Sunday, March 17, 2019

Modular Home Factories Should Start Using Labor Problems to Their Advantage

Last evening I talked with a friend about his adventure in building a new home and to say he and his wife were disappointed would be an understatement.

John and Anne decided about 18 months ago their beautiful ‘gentleman’s farm’ was too much for them to maintain in their second decade of retirement. They bought a lot in an upscale gated retirement community five miles from the farm and contracted with the exclusive builder for a nice ranch home built to their specifications. Whthin 2 days of putting their farm on the market it sold at 120% of asking price.

Here it is, a year and half later, and they still won’t be in their home for a least another 2 months. All this time they’ve been renting a home within the community and watching the slow progress of their new home.

The builder will build about 30 homes in his community this year but is facing a huge labor problem. He is down to two electricians and one plumber all of whom are about to retire and he can’t find anyone to fill their positions. There simply aren't enough skilled trades around to complete the work within the time frame promised to his buyers.

Nearly 200,000 construction jobs each month go unfilled, according to the Bureau of Labor Statistics.

The labor shortage is so acute that 91 percent of more than 2,700 contractors, construction managers, builders and trade contractors surveyed in the latest Commercial Construction Index reported having a difficult or moderately difficult time finding skilled workers.

Those new home builders that are struggling to find those elusive plumbers and electricians to finish their homes might want to take another hard look at becoming modular home builders.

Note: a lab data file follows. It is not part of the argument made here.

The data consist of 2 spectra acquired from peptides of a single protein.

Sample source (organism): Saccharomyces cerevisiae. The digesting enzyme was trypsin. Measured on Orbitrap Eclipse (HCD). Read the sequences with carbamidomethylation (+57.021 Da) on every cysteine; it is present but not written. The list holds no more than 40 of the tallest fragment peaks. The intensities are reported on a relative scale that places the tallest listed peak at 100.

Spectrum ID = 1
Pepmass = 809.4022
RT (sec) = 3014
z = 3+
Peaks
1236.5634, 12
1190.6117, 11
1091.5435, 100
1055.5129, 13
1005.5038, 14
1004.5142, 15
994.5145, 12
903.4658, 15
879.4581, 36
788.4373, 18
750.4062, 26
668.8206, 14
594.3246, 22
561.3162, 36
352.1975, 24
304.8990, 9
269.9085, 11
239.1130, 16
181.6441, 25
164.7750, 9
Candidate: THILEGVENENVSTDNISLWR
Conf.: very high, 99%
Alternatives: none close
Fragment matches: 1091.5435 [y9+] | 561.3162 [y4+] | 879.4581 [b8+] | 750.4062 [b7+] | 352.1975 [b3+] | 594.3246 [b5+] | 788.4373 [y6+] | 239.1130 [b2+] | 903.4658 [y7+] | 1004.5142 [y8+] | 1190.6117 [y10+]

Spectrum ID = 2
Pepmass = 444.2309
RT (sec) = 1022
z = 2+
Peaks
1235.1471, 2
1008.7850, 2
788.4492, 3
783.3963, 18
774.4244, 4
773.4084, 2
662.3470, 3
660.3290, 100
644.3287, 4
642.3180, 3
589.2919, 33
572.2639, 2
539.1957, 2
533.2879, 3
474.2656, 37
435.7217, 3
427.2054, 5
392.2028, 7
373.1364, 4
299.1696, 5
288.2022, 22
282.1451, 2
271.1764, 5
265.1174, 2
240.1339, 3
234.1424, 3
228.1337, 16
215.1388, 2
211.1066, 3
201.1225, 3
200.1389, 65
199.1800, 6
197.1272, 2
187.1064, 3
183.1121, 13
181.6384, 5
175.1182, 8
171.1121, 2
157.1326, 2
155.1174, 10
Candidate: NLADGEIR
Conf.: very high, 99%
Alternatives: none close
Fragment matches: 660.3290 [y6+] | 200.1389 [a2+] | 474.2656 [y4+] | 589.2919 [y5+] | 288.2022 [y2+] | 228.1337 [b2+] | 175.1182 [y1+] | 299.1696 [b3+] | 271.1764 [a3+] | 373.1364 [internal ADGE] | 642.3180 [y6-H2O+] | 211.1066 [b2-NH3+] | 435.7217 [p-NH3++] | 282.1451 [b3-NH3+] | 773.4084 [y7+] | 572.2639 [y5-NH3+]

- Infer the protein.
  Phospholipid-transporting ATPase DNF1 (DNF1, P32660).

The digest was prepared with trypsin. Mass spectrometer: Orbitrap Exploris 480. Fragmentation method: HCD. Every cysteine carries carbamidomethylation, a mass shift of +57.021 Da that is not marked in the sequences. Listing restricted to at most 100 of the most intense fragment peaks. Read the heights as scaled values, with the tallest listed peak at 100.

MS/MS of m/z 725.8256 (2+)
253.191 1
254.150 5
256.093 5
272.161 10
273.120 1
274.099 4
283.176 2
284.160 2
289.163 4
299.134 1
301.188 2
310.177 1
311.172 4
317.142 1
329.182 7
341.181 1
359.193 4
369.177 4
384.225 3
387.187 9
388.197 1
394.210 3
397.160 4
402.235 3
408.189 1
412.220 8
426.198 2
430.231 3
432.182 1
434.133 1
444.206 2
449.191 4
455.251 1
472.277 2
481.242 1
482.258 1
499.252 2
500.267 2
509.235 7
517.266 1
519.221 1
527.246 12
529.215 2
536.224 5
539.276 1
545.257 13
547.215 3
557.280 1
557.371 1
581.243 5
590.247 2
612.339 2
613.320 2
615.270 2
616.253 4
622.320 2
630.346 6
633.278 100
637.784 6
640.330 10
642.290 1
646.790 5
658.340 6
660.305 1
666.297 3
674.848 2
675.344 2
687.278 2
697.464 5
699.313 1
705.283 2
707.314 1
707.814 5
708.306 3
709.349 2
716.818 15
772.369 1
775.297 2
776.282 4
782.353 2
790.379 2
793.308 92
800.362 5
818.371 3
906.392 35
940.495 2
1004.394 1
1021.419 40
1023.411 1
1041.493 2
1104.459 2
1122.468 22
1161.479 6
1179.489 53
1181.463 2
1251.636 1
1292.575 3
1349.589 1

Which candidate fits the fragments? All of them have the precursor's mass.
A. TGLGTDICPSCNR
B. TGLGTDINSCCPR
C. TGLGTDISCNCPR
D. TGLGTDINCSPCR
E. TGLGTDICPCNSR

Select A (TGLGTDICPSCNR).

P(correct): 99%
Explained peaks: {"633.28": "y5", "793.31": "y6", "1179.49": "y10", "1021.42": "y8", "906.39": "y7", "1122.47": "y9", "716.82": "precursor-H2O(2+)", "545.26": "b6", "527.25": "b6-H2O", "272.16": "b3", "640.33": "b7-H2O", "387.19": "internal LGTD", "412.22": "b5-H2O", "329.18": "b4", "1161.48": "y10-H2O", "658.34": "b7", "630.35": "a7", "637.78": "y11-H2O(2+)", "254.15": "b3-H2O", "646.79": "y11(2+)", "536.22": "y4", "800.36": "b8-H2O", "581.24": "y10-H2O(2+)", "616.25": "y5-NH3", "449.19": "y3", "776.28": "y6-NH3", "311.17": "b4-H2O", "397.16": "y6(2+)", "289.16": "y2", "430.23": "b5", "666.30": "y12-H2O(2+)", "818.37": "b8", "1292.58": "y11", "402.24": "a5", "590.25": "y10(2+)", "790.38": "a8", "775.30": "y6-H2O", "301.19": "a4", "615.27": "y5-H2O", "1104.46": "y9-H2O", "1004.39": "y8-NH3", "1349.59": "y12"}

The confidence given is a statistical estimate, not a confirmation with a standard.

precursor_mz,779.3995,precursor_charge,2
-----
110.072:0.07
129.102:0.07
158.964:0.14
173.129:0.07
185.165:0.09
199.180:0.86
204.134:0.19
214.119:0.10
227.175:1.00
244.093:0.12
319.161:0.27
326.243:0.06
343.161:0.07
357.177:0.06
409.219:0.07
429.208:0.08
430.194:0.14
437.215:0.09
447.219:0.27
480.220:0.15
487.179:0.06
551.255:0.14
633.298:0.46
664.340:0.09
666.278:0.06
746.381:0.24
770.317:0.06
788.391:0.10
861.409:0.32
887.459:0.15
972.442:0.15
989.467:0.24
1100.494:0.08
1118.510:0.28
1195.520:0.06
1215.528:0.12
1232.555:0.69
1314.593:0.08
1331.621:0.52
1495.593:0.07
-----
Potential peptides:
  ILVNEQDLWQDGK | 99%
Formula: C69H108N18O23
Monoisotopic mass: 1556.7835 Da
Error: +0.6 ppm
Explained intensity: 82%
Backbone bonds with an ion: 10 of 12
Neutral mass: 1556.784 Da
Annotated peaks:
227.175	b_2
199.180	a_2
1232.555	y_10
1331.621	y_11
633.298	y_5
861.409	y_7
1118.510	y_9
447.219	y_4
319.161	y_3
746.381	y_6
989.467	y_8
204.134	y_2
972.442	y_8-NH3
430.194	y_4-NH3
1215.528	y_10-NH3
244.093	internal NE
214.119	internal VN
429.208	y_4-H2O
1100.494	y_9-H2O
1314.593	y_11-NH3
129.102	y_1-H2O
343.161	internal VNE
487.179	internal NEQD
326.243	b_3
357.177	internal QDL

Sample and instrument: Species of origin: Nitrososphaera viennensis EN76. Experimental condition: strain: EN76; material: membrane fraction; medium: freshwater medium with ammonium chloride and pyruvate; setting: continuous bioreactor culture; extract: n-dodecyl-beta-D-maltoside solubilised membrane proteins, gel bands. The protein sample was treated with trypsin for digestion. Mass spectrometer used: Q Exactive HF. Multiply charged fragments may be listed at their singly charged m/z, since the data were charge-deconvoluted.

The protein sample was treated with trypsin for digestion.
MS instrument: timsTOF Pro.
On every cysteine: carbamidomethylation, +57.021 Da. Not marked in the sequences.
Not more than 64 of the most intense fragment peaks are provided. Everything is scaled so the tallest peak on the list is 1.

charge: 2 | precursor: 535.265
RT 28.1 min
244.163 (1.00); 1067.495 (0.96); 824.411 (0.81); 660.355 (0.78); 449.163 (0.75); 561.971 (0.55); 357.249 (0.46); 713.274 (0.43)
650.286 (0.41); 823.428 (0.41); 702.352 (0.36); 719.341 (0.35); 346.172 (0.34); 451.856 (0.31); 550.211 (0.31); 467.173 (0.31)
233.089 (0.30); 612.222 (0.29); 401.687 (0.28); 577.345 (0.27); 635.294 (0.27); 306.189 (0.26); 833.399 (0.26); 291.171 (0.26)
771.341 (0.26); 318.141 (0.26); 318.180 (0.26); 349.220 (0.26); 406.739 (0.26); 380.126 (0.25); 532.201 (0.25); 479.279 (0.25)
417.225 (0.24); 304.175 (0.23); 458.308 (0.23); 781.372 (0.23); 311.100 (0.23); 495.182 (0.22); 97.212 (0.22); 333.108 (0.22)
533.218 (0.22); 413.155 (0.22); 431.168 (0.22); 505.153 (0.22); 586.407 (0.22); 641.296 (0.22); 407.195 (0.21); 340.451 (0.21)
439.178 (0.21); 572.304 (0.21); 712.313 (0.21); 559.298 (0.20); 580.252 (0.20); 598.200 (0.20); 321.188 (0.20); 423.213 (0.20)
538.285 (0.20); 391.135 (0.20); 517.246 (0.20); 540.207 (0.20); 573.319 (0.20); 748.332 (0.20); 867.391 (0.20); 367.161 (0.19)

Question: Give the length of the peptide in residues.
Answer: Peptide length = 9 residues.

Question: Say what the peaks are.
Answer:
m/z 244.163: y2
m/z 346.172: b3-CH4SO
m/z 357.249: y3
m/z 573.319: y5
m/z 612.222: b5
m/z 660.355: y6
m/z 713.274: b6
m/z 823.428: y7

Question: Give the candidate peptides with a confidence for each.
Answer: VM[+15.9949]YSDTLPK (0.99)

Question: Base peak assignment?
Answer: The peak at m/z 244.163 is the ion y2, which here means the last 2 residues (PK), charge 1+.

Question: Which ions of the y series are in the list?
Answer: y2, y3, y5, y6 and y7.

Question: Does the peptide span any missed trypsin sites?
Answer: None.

Modular homes are delivered to the jobsite with approximately 80% of all electrical and plumbing installed, tested and approved. Each individual module is finished almost to completion and the thermal integrity of a modular home is inherently built into each home. They are also greener and more energy efficient than almost any other type of site built home.

I simply can’t believe there are still independent and regional site builders that would rather risk losing and irritating customers rather than even give modular housing a chance.

Just doesn’t make sense to me.


Anonymous said...

I've been waiting for a modular home since releasing the house for production in late December. I won't get it till next week. That's almost a 3 month wait time. Where's the advantage?

Anonymous said...

seems to me almost 15 months !!

VM said...

90 days is better than 300 days.
Building Modular is still the better way. Lumber is Lumber and Skilled Labor is Skilled Labor.

We have a shortage of skilled labor in this world.
Modular or ground up construction has the same situation.
If I was picking the better source in the long run, it would be
Go Modular!

Anonymous said...

"struggling to find those elusive plumbers and electricians"........ and you think the people installing the plumbing and electrical systems in many modular factories are skilled? Take no offense. Clearly you are very experienced in modular sales and management but, perhaps not so much in the manufacturing process. Many are hired, given a set of tools and off to the production line they go. Training is extraordinarily lacking in the industry. Your blog is probably a wonderful tool for the aspiring salesperson but, if you or others in the industry want to see real progress in the modular industry, address training of the production employee. Train them, then pay accordingly. Then, accept nothing but the highest quality product and, of course, price the product to fit that high level of quality. It certainly isn't a good fit for all but if you want a Cadillac, you can't expect to pay cobalt prices. Bottom line is factories expect high quality, for low pay from individuals with little training working in what are normally considered skilled positions. Please take my comments with a grain of salt. I have zero experience in the sales end of things. I'm sure there's alot more to it than simply paying more and raising prices. Also, my apologies to those working in the factory. Not your fault if you haven't been properly trained. Thanks for the opportunity to share my thoughts, albeit anonymously.